# Python Quaternion Calculation Function

This is just for my study and I recommend you to use other well-done python libraries.

### Using tf library for handling Quaternion in python

There are already "tf" library to do some kind of these job.
tf (Python) — tf 0.1.0 documentation

#### Quaternion to Euler angle

For example, you can get euler angle from quaternion q = [x,y,z,w]

```import tf

euler = tf.transformations.euler_from_quaternion(q)
roll = euler
pitch = euler
yaw = euler
```

#### Euler angle to DCM( Direct Cosine Matrix )

transformations — tf 0.1.0 documentation

Also, you can get 3D rotational matrix from euler angle.

```Re = tf.transformations.euler_matrix(roll, pitch, yaw, 'rxyz')
```

Now ,you can combine upper transformation to get DCM from quaternion!

#### Test

Let's check this DCM with a simple example.
90 degree rotation around x axis is like below:

```q = [1.0/math.sqrt(2) ,0 ,0 , 1.0/math.sqrt]
```

Then we can get Rotation matrix:

```e = tf.transformations.euler_from_quaternion(q)
Re = tf.transformations.euler_matrix(e, e, e, 'rxyz')
```

Results in,

```matrix([[ 1.,  0.,  0.],
[ 0.,  0., -1.],
[ 0.,  1.,  0.]])```

It convert z axis to -y and y axis to z axis.

### My Python Functions

I just need more compact one and write myself for my study.
I use right handed coordinate and scalar part of quaternion is in the 4th element of quaternion.
Like: q = (qx, qy, qz, qw).

I used math class to calculate some sin and cos.

```import math
```

Basic quaternion calculations here: (this is not so compact...)

```#### ----- Quaternion Calculation ----- ####

def q_mult(q1, q2):
x1, y1, z1 ,w1 = q1
x2, y2, z2 ,w2 = q2
w = w1 * w2 - x1 * x2 - y1 * y2 - z1 * z2
x = w1 * x2 + x1 * w2 + y1 * z2 - z1 * y2
y = w1 * y2 + y1 * w2 + z1 * x2 - x1 * z2
z = w1 * z2 + z1 * w2 + x1 * y2 - y1 * x2
return x, y, z ,w

def q_inv(q):
x, y, z ,w = q
n = x*x + y*y +z*z + w*w
return [-x/n, -y/n, -z/n, w/n]

# inner product
def q_iprod(q1,q2):
q = [x*y for (x,y) in zip(q1,q2)]
return sum(q)

def q_conjugate(q):
x, y, z ,w = q
return [-x, -y, -z, w]

def q_normalize(q):
x, y, z ,w = q
n = math.sqrt(x*x + y*y +z*z + w*w)
return [x/n, y/n, z/n, w/n]

# Linear interpolate with rate: [t,(1-t)] (with normalization)
def q_LERP(q1,q2,t):
q = [x*(1.0-t)+y*t for (x,y) in zip(q1,q2)]
return q_normalize(q)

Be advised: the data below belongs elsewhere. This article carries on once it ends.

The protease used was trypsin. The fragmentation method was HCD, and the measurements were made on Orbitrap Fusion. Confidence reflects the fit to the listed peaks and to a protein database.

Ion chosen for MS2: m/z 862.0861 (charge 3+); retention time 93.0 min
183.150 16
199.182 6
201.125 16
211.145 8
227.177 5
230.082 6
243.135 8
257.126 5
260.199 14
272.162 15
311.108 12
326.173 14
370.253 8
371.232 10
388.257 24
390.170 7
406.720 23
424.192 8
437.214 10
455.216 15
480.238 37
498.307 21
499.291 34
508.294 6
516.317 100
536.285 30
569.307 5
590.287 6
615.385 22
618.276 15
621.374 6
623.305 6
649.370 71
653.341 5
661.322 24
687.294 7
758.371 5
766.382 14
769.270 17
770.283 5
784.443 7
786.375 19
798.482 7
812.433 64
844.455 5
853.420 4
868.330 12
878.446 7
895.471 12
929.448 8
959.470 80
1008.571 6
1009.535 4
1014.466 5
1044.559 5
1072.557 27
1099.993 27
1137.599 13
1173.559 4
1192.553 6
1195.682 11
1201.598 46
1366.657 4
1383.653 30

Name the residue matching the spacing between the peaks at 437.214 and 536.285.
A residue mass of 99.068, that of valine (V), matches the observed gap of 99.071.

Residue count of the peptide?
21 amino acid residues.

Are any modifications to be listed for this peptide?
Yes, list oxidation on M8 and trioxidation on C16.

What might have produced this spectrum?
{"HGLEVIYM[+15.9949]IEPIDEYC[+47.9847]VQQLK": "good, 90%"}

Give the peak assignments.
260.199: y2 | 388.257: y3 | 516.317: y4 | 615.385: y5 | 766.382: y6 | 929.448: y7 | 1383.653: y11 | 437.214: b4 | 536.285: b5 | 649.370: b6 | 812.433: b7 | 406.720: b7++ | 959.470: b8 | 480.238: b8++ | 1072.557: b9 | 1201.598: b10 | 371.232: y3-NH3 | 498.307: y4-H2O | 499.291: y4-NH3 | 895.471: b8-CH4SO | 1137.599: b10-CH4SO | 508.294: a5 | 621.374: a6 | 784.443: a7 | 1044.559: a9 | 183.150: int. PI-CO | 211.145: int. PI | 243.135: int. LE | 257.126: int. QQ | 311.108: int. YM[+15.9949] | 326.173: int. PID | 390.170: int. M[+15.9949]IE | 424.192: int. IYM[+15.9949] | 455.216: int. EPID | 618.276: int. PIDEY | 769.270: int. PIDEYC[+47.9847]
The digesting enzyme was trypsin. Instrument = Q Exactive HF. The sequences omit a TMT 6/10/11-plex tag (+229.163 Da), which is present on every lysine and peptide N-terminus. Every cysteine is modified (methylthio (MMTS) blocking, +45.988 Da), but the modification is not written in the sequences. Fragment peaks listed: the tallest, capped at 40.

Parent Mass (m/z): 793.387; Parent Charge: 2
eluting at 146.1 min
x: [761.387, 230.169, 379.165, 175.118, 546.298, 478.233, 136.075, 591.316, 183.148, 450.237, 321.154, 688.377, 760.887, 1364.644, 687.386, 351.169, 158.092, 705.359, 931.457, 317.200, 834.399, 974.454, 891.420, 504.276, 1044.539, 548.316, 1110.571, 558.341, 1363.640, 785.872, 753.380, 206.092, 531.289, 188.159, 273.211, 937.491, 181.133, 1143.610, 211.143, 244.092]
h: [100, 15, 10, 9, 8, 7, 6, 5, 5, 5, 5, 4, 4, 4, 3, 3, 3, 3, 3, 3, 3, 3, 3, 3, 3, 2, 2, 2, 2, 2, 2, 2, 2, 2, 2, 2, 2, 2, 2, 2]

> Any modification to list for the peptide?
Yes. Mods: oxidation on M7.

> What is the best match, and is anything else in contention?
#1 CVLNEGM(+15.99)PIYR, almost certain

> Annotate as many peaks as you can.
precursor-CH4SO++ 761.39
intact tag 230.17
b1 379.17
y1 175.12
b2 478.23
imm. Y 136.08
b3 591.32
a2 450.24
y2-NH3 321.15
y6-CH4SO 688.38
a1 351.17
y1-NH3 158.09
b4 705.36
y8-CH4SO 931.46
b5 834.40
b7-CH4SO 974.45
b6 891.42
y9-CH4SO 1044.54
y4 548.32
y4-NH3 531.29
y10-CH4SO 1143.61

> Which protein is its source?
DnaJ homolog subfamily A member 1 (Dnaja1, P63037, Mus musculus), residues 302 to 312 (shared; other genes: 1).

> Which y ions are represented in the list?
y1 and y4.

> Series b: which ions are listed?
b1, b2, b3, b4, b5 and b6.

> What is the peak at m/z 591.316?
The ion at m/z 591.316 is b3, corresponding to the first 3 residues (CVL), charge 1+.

# Sphere interpolate with rate: [t,(1-t)]
def q_SLERP(q1,q2,t):
w = math.acos(q_iprod(q1,q2))
a = math.sin((1.0-t)*w)/ math.sin(w)
b = math.sin(t*w)/ math.sin(w)
q = [x*a+y*b for (x,y) in zip(q1,q2)]
return q

# Rotate vector using quaternion
def qv_mult(q1, v1):
q2 =  v1 + [0.0]
return q_mult(q_mult(q1, q2), q_conjugate(q1))[:3]

#### ---------------------------------- ####
```

Remember the scalar part is the 4th element in this definition.
You can just put returning scalar:w to be a first to convert the other formulation.

#### Quaternion to DCM

DCM can be directly get from quaternion.
Here shows the function:

```def q2Rmat(q):
x,y,z,w = q
Rmat = np.matrix([ [x*x-y*y-z*z+w*w, 2.0*(x*y-w*z), 2.0*(x*z+w*y) ],\
[2.0*(x*y+w*z), y*y+w*w-x*x-z*z, 2.0*(y*z-w*x)],\
[2.0*(x*z-w*y),  2.0*(y*z+w*x), z*z+w*w-x*x-y*y]] )
return Rmat
```

Remember the rotational matrix is different depending on vector or coordinate you want to rotate.
This equation is tend to rotate vector.

#### Test

Let's check this DCM with a simple example.
90 degree rotation around x axis is like below:

```q = [1.0/math.sqrt(2) ,0 ,0 , 1.0/math.sqrt]
```

Then we can get Rotation matrix:

```q2Rmat(q)
```

Results in,

```matrix([[ 1.,  0.,  0.],
[ 0.,  0., -1.],
[ 0.,  1.,  0.]])```

It convert z axis to -y and y axis to z axis.

### Comparison Tests

Consider you have orientation of some robot in a quaternion form:

```q = [math.sqrt(3)/2 * 0.5 , 0.5*0.5,0,math.sqrt(3)/2]
```

then convert to rpy

```rpy = [-0.061428016242791844, 0.9815194409145511, -0.08729595308817747]
```

Using tf.transformation function

```array([[ 0.875     ,  0.21650635,  0.4330127 ,  0.        ],
[ 0.21650635,  0.625     , -0.75      ,  0.        ],
[-0.4330127 ,  0.75      ,  0.5       ,  0.        ],
[ 0.        ,  0.        ,  0.        ,  1.        ]])
```

This output 4 times 4 homogeneous matrix.

Also try my sample,

```matrix([[ 0.875     ,  0.21650635,  0.4330127 ],
[ 0.21650635,  0.625     , -0.75      ],
[-0.4330127 ,  0.75      ,  0.5       ]])
```

(for vector rotation)

It is almost the same result, but I think my function is more precise because it directly convert the quaternion.

### coding tech memo: zip in python

I thought this kind of description is cool:

```q = [x*(1.0-t)+y*t for (x,y) in zip(q1,q2)]
```